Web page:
Most people believe that a last will and testament is all they need for estate planning. However, a complete estate plan should also include planning for incapacity with financial power of attorney and an advance health care directive. Sometimes, a revocable living trust may be included as well. It can be difficult to know if your plans are complete, but an inheritance planner in Northern Virginia can help you.
Property that the decedent owned or controlled at the time of his/her death that transfers after death as a matter of law or pursuant to a contract is considered non-probate property. These assets are said to bypass the court process of probate. Furthermore, involvement of a personal representative appointed by a probate court is not necessary to pass the title. The descendant’s last will and testament does not control the distribution of non-probate property unless the descendent directed any death benefits to his or her estate.
Generally, non-probate assets are those that are jointly owned, owned in trust, or controlled at death by beneficiary designations. Typical examples include:
- 401(k) plans
- Individual Retirement Accounts (IRAs)
- Life insurance policies
- Bank accounts or investment accounts with transfer on death (TOD) and payable on death (POD) designations
[Related: Protecting Your Wealth]
Importance of Beneficiary Designations
A beneficiary designation overrides a distribution set forth in a will. Therefore, it is crucial that you keep your beneficiary designation updated. If you change or update your estate planning documents, but do not update your beneficiary designation, the distribution upon your death may not match your intent. Forgetting to update your beneficiary designation can have significant impact on your estate plan.
One of the more difficult parts of inheritance planning is naming one or more beneficiaries. There is no quick answer. Each estate plan is unique and requires individualized discussion regarding the individual’s goals and the impact potential beneficiaries would have on those goals. An inheritance planner can help you understand these implications and choose the beneficiary designations that fit best with your estate plan and your goals.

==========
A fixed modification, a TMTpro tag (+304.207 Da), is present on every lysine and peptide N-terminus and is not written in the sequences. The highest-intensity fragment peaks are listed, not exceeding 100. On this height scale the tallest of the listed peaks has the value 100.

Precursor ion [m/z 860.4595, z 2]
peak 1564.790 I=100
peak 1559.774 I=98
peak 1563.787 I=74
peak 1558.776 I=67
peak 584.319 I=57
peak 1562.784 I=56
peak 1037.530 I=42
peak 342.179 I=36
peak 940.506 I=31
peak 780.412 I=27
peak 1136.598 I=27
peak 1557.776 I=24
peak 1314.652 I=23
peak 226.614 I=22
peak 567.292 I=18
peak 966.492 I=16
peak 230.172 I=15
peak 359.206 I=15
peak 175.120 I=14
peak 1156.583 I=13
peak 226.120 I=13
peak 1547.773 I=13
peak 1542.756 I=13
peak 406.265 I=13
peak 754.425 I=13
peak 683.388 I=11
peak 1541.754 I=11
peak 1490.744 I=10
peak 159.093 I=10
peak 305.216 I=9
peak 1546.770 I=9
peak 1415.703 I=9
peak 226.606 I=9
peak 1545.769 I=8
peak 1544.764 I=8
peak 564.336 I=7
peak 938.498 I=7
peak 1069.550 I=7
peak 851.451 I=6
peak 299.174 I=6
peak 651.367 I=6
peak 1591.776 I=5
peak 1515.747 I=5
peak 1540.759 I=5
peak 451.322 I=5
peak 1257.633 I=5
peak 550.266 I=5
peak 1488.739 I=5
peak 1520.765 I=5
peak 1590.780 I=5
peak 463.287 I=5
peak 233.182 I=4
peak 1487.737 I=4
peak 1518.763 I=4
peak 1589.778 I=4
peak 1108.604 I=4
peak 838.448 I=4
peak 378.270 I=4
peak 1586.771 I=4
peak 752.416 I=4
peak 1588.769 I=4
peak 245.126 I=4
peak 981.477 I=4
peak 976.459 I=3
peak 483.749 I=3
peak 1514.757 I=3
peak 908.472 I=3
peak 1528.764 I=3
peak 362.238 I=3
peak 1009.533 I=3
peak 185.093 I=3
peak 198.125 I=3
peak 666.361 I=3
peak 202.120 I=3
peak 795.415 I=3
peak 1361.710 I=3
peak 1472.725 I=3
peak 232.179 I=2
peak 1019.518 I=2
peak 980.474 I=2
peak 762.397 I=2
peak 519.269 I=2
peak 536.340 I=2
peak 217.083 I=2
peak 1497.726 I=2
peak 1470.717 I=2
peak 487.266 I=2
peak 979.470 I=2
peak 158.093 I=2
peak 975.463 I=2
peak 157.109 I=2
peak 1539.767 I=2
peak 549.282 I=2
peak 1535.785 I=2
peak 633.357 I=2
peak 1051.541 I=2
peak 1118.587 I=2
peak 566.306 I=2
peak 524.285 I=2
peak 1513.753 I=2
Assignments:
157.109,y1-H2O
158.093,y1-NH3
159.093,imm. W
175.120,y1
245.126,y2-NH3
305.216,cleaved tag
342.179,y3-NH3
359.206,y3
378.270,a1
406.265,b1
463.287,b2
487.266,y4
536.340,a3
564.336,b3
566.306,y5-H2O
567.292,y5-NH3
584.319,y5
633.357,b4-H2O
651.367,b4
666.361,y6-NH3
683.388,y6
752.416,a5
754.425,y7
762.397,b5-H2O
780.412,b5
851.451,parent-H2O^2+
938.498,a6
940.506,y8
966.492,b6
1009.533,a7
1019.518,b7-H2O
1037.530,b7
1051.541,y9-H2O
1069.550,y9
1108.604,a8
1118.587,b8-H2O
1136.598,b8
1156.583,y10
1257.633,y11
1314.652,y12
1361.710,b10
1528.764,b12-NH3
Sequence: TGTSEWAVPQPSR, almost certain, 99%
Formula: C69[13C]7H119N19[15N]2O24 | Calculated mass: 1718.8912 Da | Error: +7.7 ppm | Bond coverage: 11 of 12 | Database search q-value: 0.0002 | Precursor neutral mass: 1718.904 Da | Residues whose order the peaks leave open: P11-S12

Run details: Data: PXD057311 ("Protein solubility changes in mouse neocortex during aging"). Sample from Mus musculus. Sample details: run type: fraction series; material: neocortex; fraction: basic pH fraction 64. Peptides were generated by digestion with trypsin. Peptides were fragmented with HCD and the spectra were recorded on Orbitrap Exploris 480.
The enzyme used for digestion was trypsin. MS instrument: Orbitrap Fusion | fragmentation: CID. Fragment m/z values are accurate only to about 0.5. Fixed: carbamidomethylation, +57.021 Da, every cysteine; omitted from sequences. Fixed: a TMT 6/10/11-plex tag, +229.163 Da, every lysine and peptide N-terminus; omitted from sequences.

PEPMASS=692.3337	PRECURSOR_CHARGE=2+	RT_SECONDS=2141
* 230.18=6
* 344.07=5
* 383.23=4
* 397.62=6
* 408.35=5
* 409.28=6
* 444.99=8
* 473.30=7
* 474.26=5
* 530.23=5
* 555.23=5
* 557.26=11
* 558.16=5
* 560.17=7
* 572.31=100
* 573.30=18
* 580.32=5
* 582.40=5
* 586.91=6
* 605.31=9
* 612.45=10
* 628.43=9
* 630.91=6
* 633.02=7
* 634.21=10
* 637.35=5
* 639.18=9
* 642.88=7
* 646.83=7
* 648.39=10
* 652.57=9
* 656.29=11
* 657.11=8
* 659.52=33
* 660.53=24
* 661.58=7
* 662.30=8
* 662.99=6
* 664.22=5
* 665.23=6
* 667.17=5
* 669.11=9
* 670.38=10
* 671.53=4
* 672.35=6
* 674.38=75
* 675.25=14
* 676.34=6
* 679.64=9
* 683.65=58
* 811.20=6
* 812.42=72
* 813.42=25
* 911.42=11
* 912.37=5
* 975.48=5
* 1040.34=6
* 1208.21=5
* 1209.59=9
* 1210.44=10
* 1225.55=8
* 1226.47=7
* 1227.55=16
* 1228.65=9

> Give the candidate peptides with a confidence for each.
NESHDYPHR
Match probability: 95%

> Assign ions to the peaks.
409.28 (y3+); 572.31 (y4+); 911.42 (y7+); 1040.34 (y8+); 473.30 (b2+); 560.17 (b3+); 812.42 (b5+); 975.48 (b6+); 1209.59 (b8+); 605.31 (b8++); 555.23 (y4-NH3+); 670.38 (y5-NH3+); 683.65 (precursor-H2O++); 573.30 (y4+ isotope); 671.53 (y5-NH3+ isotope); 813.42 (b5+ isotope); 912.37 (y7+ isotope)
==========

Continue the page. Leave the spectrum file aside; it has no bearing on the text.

Naming beneficiaries is important and there are several issues that should be considered and mistakes that can be avoided with the support of an inheritance planner. For instance, you may wish to designate a loved one with special needs, or a minor who cannot receive distributions outright. These circumstances require special consideration. An inheritance planner can help you navigate these issues and make the best choices.
Updating a Beneficiary Designation
Like your will, beneficiary designations should be reviewed every few years and any time the account holder experiences a life changing event such as marriage, divorce, change in financial status, or death of a loved one. This means you need to contact insurance companies and financial institutions that hold your policies, contracts, or accounts with beneficiary designations. This includes retirement accounts.
You should request a written confirmation of the current beneficiary designations and ask for forms that would allow you to change your beneficiaries. If you update your designations on paper forms, rather than an electronic format, you should request written confirmation that the change was processed after you submitted it.
Inheritance Planner Northern Virginia
Inheritance planning is not easy, but it is necessary. Having an experienced inheritance planner to help you navigate through the process is the best way to avoid mistakes and ensure that your wishes are carried out. If you are ready to begin your estate planning, or update current plans, or just need support in some way please contact Argent Bridge Advisors today!